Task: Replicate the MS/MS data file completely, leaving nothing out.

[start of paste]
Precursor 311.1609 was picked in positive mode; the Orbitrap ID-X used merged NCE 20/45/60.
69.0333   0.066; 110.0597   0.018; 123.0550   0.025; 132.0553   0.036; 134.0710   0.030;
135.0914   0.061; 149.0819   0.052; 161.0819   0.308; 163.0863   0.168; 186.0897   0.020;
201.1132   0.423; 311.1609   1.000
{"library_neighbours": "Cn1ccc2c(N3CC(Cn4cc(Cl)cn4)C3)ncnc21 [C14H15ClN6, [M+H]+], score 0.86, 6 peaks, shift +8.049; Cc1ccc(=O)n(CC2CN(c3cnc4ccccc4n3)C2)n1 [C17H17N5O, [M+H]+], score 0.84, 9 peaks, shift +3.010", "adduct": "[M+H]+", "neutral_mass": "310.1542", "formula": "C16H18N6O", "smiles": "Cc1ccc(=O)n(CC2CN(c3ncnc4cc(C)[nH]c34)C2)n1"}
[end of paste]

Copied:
Precursor 311.1609 was picked in positive mode; the Orbitrap ID-X used merged NCE 20/45/60.
69.0333   0.066; 110.0597   0.018; 123.0550   0.025; 132.0553   0.036; 134.0710   0.030;
135.0914   0.061; 149.0819   0.052; 161.0819   0.308; 163.0863   0.168; 186.0897   0.020;
201.1132   0.423; 311.1609   1.000
{"library_neighbours": "Cn1ccc2c(N3CC(Cn4cc(Cl)cn4)C3)ncnc21 [C14H15ClN6, [M+H]+], score 0.86, 6 peaks, shift +8.049; Cc1ccc(=O)n(CC2CN(c3cnc4ccccc4n3)C2)n1 [C17H17N5O, [M+H]+], score 0.84, 9 peaks, shift +3.010", "adduct": "[M+H]+", "neutral_mass": "310.1542", "formula": "C16H18N6O", "smiles": "Cc1ccc(=O)n(CC2CN(c3ncnc4cc(C)[nH]c34)C2)n1"}